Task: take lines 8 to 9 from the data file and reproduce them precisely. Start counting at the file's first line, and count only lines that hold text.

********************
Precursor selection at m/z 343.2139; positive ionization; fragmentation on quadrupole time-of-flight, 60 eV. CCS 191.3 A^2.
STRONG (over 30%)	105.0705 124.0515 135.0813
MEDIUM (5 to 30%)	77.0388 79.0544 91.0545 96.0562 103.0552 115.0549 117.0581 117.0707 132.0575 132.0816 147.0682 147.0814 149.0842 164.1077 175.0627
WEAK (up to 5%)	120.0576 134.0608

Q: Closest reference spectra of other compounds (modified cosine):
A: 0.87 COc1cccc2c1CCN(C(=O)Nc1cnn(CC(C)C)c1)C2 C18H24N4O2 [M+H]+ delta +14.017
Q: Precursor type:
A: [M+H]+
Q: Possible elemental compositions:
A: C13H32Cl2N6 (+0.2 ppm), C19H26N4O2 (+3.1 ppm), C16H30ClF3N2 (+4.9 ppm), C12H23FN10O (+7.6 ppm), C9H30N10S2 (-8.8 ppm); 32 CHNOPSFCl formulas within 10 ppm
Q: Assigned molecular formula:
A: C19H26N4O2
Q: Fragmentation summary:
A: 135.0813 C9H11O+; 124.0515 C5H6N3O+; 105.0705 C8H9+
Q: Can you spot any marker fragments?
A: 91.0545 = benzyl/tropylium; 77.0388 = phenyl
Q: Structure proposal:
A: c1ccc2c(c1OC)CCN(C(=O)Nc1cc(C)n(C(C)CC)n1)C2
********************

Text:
A: [M+H]+
Q: Possible elemental compositions: